The Transverse Water Stop The second piece of equipment GOMACO has built for the All-American Canal paving train is the water stop machine. It follows directly behind the canal paver inserting the transverse water stop material every 15 feet (4.6 m). The production rate on the project is all dependent on this one machine and that created an extra challenge in the design process.
The inserter is made of eight foot by eight foot (2.4 x 2.4 m) frame sections, with the outside dimensions the same as the paver. It will feature a fixed and hydraulically-adjustable end car and powered wedge similar to the paver to match the changing canal profile.
The inserter will be powered by an 80 horsepower (59.7 kw) engine and run on Series 6 tracks that are 16 feet (4.9 m) long with 20 inch (508 mm) polypads.
Inserting the Water Stop The rubber water stop material will be inserted into the wet concrete by a specially-designed inserter mechanism that will ride on a carriage mounted to the frame. A large spool of the water stop material will also be attached to the framework. As the carriage moves down the canal wall, it will pull the water stop material off the spool and down the slope. At the bottom of the canal, a worker will anchor the material to the canal floor. The carriage, with the inserter mechanism, will then move up the canal wall opening up a trough approximately 1.75 inches (44 mm) wide by one inch (25 mm) deep and place the water stop material in the trough.
The top of the rubber water stop material is placed one-eighth of an inch (3 mm) below the surface to allow for controlled cracking in the canal. The process is repeated every 15 feet (4.6 m) along the length of the canal.
A 17 foot (5.2 m) long cylinder and float pan follows the inserter. The cylinder helps finish and seal the surface of the canal.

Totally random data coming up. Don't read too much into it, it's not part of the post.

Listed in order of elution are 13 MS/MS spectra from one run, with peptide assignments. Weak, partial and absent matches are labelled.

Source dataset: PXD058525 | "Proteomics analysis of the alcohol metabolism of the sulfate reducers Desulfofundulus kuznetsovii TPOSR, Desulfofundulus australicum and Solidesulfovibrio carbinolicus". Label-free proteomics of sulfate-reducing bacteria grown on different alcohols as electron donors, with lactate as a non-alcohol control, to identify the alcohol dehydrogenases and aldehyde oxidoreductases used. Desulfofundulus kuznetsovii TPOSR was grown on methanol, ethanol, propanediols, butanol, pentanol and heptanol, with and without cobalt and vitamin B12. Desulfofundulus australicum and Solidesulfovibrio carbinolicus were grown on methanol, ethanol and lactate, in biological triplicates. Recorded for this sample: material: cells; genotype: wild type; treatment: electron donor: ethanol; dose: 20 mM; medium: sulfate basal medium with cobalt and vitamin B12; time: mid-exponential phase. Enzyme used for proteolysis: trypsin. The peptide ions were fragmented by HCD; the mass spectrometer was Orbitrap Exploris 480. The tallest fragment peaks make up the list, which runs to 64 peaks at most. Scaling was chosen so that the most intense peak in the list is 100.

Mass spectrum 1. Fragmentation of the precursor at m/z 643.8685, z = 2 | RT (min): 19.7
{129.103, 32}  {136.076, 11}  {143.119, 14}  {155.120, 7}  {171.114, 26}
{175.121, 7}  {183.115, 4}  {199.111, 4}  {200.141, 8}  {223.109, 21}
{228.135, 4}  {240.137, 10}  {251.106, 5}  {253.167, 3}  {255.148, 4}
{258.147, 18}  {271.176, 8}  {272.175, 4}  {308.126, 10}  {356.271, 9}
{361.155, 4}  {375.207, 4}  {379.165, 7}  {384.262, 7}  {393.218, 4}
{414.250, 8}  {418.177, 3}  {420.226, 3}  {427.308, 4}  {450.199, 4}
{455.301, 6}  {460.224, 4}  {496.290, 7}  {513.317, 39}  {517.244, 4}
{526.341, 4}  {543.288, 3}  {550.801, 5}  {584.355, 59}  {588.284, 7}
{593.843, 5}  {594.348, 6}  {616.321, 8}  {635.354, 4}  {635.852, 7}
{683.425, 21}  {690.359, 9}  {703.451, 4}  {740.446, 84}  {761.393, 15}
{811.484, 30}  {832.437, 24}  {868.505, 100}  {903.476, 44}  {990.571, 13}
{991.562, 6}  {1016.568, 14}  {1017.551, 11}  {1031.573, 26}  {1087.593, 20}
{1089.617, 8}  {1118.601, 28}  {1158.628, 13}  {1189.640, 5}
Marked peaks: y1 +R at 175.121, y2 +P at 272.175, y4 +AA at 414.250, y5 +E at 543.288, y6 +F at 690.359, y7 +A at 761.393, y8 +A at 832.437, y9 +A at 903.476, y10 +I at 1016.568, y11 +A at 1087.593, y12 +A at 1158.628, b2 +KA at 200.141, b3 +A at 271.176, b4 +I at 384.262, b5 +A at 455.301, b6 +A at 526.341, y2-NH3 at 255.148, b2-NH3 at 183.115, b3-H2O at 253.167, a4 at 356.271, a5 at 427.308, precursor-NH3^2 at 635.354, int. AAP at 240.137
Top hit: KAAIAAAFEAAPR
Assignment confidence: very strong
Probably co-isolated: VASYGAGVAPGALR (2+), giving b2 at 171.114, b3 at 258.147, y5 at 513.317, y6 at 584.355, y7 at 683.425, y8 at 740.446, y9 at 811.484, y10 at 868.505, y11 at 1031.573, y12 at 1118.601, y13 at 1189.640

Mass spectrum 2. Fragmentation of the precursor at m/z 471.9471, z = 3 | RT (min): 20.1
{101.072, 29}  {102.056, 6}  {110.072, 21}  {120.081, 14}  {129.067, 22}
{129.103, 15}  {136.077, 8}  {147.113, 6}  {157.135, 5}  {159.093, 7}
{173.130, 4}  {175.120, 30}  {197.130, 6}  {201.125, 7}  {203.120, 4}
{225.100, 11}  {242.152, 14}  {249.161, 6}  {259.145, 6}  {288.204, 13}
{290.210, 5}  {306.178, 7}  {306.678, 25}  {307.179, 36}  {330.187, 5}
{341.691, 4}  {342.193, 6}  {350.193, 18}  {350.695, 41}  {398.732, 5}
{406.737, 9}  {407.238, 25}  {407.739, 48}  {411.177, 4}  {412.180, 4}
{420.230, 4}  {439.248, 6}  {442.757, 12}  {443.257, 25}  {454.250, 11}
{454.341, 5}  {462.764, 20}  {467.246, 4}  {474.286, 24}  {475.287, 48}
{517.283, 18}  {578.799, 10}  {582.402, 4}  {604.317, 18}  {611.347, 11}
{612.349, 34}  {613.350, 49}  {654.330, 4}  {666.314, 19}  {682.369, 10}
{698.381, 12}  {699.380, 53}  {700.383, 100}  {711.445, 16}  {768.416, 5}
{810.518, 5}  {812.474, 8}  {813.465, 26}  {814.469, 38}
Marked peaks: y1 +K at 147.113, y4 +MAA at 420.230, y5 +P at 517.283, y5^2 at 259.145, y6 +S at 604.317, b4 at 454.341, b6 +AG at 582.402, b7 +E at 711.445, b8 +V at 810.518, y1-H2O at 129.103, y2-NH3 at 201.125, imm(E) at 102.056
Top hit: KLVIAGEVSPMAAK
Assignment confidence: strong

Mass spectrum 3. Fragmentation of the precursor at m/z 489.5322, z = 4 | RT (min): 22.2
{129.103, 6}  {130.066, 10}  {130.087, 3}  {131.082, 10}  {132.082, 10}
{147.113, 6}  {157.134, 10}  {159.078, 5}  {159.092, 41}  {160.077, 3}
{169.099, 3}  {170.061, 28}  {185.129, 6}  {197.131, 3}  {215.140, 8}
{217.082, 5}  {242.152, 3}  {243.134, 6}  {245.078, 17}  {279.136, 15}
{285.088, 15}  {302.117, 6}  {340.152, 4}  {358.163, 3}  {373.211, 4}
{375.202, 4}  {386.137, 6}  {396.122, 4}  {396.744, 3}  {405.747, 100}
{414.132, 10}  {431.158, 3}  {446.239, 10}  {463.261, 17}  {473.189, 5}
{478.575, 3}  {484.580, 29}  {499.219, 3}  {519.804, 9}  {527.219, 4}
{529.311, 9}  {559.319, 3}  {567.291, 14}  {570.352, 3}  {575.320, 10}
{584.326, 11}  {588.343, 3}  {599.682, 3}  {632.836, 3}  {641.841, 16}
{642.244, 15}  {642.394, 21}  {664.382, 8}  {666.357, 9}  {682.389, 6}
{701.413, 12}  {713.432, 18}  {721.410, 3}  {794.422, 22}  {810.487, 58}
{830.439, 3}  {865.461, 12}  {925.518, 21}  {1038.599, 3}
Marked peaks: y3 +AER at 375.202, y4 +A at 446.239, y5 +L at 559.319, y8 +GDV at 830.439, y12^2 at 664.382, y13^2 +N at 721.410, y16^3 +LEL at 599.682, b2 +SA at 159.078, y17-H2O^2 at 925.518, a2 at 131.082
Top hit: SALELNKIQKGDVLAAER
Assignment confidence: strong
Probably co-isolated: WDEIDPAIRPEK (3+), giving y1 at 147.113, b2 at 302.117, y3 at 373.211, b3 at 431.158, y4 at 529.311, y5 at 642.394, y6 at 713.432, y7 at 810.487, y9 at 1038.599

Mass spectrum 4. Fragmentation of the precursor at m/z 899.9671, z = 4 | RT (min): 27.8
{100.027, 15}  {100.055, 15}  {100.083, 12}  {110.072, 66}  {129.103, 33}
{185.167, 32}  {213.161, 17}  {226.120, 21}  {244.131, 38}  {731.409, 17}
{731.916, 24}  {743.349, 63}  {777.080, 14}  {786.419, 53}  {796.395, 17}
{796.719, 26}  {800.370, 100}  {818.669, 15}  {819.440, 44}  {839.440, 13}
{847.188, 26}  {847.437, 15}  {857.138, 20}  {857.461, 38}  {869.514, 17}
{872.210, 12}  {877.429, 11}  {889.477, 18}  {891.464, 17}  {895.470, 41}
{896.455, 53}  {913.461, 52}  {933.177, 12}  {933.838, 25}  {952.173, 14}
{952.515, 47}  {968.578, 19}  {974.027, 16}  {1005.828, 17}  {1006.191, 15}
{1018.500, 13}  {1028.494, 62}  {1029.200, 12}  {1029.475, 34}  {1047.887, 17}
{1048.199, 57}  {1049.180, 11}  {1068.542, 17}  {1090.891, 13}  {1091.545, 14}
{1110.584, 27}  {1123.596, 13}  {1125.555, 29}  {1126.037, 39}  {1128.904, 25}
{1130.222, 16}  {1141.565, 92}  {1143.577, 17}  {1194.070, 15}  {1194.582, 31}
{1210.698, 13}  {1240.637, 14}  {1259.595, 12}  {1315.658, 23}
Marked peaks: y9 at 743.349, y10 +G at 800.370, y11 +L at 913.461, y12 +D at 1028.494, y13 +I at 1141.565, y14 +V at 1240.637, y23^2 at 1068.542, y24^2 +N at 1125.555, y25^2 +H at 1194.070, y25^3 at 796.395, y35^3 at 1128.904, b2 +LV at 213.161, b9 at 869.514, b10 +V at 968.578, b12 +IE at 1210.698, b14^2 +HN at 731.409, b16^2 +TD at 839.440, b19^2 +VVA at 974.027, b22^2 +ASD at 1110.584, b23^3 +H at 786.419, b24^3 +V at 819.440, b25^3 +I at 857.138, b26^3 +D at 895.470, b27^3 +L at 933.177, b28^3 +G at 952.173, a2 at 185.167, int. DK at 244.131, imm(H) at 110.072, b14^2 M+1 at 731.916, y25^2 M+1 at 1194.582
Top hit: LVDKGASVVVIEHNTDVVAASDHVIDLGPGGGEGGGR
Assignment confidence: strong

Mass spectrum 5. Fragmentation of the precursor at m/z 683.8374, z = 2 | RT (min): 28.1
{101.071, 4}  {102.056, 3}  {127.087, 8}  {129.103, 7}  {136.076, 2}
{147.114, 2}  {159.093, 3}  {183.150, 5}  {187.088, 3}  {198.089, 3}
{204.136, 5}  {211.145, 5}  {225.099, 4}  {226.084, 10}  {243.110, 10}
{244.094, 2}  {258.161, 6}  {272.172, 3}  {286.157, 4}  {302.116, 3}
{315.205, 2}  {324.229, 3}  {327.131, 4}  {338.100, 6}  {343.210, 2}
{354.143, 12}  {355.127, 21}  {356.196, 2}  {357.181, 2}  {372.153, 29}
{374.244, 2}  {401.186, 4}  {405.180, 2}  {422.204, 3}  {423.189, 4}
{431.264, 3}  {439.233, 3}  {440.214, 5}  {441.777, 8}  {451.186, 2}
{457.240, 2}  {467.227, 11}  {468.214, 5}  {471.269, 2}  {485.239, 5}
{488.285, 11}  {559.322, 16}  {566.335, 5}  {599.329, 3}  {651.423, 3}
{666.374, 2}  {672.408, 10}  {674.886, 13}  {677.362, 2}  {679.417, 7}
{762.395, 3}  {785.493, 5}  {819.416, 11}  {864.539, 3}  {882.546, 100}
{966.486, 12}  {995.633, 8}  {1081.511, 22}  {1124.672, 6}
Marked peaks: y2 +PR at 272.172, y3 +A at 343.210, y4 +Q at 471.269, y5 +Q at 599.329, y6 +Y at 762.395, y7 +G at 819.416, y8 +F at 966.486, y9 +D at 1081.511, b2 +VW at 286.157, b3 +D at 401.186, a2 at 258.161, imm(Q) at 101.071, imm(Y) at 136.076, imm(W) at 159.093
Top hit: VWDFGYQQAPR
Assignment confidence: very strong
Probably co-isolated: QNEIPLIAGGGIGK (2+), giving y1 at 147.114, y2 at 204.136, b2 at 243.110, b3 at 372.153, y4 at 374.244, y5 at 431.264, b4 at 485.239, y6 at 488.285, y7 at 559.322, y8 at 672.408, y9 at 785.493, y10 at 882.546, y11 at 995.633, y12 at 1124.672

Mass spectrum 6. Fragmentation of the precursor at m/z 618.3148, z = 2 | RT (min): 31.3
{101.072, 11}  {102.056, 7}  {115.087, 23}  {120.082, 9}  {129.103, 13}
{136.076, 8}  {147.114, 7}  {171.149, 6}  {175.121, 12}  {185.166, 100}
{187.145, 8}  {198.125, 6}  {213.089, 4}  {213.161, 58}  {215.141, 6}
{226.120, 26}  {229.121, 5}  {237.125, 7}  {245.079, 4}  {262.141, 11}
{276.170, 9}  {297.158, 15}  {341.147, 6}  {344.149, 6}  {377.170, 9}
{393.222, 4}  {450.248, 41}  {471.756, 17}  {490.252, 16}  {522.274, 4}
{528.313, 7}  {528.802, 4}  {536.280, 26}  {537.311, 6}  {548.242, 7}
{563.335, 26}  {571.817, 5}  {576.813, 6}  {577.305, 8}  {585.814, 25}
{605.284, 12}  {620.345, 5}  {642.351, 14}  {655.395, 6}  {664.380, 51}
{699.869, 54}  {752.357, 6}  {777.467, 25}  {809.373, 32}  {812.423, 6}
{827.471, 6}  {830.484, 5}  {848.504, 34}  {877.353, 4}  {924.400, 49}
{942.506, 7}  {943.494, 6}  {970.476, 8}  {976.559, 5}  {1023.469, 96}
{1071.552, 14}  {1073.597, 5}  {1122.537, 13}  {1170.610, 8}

The water stop machine has to be able to keep up with the paver so the concrete doesn’t cure and become too hard to insert the material. That’s one challenge. Another challenge is project specifications.
“This machine has to be able to insert a joint every three minutes to be able to pave five feet (1.5 m) per minute,” Steve Johnson, GOMACO Project Designer, said. “If they can keep concrete in front of the paver for that kind of production, this machine is certainly capable of keeping up.”
Extensive research and testing took place to create the insertion device. Not only does it have to place the material on-the-go in the paving process, but place it at the required depth, standing in the upright position, and with the concrete consolidated around the material.
“The concept itself is relatively easy,” Homan explained. “But in the environment the inserter has to work in, the complications of going through a radius, and other aspects make this an interesting challenge and this a very important machine in the canal paving process.”
The Canal’s Work Bridge
The Work Bridge’s Unique Design Like all the machines for this project, the work bridge is a unique design with several different aspects to it. It mirrors the paver and water stop inserter in several features to match the changing dimensions of the canal, including a fixed and hydraulically-adjustable end car and powered wedge.
The console on the canal’s work bridge will be similar to the one used on the water stop inserter. The continuation of the same components on the different canal machines helps out in the field with operation and maintenance.
The framework itself is four feet (1.2 m) wide by seven feet (2.1 m) tall, with the console located at the bottom of the machine. It will run on Series One tracks equipped with 17.7 inch (450 mm) rubber track pads. During the second paving pass, the machines will be running on the concrete from the first pass. The extra large track pads will keep the work bridge from cracking or marring the surface of the new canal.
An Auto-Float® will be mounted to the back of the work bridge and will finish while working up the slope. It will lift off the concrete, cycle back down to the bottom of the canal and complete another pass.
Testing the Equipment
New Canal Assembly and Testing Site The final phase of the equipment’s design and manufacturing was full machine assembly. GOMACO has constructed a new canal assembly and testing site at their company headquarters in Ida Grove, Iowa. The site includes a new concrete pier that is 16 feet (4.9 m) tall, 60 feet (18.3 m) long, and 72 inches (1829 mm) wide. It can accommodate almost any size canal paver, as the All-American Canal equipment has proven.
Each piece of the equipment was fully assembled and then placed on the pier so engineers could test its various features and performance capabilities. The canal equipment was later disassembled and shipped. A total of 16 truckloads were needed to transport all of the canal paving equipment to California.